Airport says terminal building demolition starts next week

AIRPORT–The management and staff of the Princess Juliana International Airport SXM have assured that the rebuilding will soon begin.

The Supervisory Board and Management say they are aware that people are curious about the pace of the recovery and reconstruction at SXM. The travel industry, stakeholders and the public at large can rest assured that PJIA’s speedy recovery and reconstruction is on track, they stated.

According to a press release issued on Tuesday, despite the devastating damage caused by hurricanes Irma and Maria, the airport team was able to restore basic operations on October 10, 2017. Since then, they have been able to use temporary structures to accommodate passengers traveling to and from St. Maarten.

“Based on the input from the customers and travelers, PJIA is working on improving service and comfort of our temporary facilities, as the work to restore the terminal building and related facilities get underway. Meanwhile, new, more efficient and passenger friendly tents are being erected.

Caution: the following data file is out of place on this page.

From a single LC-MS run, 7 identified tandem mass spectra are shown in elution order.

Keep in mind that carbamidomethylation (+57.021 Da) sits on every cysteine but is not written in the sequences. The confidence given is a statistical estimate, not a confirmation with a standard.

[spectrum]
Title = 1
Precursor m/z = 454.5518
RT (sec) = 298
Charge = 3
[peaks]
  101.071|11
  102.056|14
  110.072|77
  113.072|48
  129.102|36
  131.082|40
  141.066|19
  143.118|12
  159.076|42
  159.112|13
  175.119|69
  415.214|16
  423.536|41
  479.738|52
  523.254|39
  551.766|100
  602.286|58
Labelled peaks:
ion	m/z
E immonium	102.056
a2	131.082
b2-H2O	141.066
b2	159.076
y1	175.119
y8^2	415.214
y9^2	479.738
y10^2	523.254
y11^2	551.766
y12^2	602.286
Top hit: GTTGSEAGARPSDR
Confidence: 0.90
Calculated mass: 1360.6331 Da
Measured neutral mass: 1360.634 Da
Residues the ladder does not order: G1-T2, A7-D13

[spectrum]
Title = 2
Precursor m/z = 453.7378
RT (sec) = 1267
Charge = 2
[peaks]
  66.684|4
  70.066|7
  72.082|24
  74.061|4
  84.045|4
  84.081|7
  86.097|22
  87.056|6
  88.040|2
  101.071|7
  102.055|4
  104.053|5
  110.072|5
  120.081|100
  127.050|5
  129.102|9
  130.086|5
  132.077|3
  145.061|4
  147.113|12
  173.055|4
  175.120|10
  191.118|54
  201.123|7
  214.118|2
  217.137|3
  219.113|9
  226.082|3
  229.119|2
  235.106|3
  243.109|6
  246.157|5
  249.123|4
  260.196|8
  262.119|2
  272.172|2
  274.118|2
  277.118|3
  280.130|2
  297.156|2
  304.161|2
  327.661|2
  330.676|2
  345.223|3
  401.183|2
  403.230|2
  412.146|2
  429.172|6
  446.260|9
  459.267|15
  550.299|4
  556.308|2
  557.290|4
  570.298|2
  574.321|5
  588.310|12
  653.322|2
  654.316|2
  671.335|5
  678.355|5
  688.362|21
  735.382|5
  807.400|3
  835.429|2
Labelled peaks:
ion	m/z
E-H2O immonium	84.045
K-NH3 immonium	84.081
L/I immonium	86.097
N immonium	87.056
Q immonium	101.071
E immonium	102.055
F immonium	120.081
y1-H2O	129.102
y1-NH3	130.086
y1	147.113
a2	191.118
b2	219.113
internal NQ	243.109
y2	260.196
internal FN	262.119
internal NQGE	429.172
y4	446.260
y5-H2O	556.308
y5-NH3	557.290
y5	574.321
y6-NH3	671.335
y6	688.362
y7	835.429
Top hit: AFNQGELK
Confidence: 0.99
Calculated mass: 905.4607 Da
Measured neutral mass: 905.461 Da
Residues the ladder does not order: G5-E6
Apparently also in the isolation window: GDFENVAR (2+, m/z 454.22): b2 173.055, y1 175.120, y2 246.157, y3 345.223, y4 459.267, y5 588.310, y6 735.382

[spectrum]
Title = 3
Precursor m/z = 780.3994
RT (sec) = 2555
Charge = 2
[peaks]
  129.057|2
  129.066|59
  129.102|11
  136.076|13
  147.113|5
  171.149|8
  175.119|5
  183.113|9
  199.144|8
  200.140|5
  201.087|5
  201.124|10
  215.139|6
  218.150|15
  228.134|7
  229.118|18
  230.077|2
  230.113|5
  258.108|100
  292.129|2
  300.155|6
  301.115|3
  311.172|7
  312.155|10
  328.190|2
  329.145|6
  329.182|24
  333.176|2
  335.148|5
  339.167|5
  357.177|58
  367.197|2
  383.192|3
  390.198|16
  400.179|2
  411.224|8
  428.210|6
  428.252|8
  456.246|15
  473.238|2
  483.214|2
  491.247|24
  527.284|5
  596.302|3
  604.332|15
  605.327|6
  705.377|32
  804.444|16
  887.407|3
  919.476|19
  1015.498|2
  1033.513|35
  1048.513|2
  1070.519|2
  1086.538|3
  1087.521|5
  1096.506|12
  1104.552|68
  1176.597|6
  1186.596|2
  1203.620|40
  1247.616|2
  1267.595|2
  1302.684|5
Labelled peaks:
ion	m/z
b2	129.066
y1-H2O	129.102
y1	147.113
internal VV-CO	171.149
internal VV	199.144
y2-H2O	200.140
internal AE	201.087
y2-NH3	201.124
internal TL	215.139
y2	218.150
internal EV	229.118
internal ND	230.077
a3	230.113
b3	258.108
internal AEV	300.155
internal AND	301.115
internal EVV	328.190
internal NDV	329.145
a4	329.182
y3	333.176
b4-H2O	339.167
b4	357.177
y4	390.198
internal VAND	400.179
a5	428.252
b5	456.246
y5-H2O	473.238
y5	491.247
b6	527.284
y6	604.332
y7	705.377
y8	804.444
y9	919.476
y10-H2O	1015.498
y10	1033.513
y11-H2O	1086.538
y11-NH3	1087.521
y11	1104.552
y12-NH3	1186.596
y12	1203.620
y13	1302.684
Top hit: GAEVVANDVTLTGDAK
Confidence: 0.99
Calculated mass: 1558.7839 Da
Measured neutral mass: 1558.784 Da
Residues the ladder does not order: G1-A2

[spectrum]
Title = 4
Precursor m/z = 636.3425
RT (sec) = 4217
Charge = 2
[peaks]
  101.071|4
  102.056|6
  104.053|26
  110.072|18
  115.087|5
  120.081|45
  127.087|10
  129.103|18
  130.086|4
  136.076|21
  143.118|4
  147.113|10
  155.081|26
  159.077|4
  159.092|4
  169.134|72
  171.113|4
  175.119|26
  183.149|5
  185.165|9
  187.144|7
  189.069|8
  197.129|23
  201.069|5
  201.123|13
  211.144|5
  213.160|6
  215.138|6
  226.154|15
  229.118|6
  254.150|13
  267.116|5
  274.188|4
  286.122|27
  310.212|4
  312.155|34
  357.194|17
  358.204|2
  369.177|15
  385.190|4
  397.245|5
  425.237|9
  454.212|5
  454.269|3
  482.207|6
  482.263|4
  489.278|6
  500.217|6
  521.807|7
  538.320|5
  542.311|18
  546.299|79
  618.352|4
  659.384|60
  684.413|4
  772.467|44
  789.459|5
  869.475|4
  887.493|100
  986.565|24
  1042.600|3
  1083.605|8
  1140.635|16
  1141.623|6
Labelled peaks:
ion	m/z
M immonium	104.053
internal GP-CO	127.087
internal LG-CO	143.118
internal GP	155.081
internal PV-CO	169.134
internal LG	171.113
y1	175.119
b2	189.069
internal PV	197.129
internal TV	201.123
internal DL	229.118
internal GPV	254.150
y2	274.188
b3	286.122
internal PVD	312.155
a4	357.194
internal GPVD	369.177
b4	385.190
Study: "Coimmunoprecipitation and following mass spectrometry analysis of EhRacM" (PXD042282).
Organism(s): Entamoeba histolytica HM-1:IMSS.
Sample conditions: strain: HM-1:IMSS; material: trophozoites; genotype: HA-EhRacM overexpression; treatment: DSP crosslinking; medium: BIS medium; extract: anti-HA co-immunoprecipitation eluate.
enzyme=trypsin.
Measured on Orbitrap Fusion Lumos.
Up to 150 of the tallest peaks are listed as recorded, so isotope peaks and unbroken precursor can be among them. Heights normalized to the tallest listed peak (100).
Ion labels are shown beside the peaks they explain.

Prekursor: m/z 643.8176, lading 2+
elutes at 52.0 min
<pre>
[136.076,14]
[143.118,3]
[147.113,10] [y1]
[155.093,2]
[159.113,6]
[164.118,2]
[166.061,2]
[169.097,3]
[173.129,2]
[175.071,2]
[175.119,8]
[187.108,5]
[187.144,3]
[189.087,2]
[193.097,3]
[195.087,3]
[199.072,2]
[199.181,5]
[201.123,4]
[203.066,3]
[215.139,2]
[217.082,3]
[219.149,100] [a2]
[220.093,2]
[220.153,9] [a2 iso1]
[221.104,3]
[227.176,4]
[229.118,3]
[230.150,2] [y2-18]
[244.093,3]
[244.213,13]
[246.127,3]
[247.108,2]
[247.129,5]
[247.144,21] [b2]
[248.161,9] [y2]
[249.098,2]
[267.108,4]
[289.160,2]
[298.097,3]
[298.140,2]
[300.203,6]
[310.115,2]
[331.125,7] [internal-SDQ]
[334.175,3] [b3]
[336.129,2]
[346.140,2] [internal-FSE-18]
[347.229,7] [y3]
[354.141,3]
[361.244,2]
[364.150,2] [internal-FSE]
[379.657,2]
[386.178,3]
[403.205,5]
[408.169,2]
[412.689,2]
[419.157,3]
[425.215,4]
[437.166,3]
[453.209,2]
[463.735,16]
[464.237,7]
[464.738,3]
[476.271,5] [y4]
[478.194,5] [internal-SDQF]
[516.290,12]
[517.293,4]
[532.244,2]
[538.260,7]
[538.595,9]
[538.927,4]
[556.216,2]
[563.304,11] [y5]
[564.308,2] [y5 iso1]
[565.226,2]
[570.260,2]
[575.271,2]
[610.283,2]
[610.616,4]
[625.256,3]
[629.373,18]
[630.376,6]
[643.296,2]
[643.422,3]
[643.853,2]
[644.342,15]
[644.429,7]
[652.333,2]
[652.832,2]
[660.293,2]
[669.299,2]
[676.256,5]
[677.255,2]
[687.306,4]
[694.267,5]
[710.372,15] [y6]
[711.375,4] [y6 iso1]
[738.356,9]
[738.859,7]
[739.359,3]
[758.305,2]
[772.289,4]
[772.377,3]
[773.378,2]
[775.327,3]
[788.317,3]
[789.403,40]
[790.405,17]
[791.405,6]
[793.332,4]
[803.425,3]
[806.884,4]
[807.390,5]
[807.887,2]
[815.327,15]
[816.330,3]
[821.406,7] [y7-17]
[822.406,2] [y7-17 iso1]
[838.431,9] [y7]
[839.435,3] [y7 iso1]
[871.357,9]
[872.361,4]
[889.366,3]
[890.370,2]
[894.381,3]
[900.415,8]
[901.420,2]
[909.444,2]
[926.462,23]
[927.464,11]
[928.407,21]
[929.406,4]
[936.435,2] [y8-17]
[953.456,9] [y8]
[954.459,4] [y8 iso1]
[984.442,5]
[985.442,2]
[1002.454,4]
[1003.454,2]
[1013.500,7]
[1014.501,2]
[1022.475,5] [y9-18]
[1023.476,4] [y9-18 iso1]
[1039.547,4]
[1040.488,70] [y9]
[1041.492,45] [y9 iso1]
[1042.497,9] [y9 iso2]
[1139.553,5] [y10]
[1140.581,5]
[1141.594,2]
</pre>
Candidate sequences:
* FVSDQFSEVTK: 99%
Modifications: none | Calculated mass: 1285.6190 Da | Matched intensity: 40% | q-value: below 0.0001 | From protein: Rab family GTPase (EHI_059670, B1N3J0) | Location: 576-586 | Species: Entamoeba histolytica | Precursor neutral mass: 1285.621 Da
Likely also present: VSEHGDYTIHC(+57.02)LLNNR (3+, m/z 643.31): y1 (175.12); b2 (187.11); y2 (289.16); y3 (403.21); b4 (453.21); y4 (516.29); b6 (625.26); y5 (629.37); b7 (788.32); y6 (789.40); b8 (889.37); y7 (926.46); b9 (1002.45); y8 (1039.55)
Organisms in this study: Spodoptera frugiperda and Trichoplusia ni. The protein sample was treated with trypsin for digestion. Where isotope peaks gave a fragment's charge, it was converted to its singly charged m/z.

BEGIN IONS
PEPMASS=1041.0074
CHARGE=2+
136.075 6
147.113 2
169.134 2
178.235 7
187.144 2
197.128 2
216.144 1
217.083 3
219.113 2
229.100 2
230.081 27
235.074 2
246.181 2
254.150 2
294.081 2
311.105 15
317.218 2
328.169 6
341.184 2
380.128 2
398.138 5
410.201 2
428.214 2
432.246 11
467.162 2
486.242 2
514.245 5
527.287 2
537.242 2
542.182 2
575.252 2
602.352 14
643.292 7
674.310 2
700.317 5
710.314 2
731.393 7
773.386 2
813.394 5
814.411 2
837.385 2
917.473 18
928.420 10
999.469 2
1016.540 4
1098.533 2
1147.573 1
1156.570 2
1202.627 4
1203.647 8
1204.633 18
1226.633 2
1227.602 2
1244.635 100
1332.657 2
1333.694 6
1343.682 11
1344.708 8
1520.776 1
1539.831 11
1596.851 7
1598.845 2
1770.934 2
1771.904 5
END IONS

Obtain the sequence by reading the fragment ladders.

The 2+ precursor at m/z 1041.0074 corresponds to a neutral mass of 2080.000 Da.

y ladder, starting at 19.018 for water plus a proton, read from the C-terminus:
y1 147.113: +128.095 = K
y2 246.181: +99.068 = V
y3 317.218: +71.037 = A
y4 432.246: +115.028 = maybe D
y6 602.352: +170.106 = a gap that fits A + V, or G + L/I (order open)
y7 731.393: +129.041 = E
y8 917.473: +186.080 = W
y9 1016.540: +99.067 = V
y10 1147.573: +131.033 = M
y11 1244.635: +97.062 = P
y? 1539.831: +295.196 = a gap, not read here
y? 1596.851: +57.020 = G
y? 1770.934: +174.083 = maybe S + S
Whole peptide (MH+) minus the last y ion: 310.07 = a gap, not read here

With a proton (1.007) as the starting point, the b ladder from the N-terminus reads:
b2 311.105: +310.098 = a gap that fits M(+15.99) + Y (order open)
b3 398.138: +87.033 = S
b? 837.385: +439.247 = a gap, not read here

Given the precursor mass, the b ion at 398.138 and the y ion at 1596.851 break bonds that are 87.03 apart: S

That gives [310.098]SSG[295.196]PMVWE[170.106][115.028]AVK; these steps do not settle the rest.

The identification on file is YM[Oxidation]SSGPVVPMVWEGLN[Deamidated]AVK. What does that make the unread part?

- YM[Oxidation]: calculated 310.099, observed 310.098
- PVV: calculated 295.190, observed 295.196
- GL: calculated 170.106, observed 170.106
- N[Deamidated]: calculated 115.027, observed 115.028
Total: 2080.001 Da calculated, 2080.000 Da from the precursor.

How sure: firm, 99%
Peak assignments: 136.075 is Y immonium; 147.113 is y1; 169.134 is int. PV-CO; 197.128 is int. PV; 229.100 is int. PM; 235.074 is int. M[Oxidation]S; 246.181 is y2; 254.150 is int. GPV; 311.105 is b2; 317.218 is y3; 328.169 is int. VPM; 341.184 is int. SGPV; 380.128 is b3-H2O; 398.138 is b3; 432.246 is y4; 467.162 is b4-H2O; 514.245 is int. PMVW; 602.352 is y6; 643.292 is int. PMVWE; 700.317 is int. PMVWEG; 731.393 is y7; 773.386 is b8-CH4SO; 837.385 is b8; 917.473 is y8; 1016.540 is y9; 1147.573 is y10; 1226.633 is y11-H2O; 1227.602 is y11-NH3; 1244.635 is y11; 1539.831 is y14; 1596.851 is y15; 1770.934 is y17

“PJIA expects both the Departure and Arrival processes to be improved, with two modern tent pavilions. The container offices have also been installed, to accommodate the airline partners and in the coming days the data connections will be completed,” the release stated.

The cleanup and damage assessment work continues. An initial cleanup was conducted following the passing of the hurricanes.

During the course of this week, the water removal activities are ongoing in preparation for the demolition works on the interior of the terminal building; the demolition starts next week. During the demolition, a mold assessment will be carried out to determine if further mold remediation is necessary.

The roof structure in particular was found to be severely compromised. Temporary fixes to the roof were neither cost-effective nor technically feasible. A redesign of the roof structure is necessary to sustain wind loads in excess of 185 mph.

In addition, the roof must be waterproofed. Waterproofing of the  roof will start in January and the project is expected to take 18 weeks from start to finish.
“An improvement to the roof structure could include the placement of solar panels. This innovation will allow PJIA to become more energy efficient.

“Management will continue to provide information on the progress of the recovery and reconstruction of
PJIA, as the work progresses,” the release concluded.

Source: The Daily Herald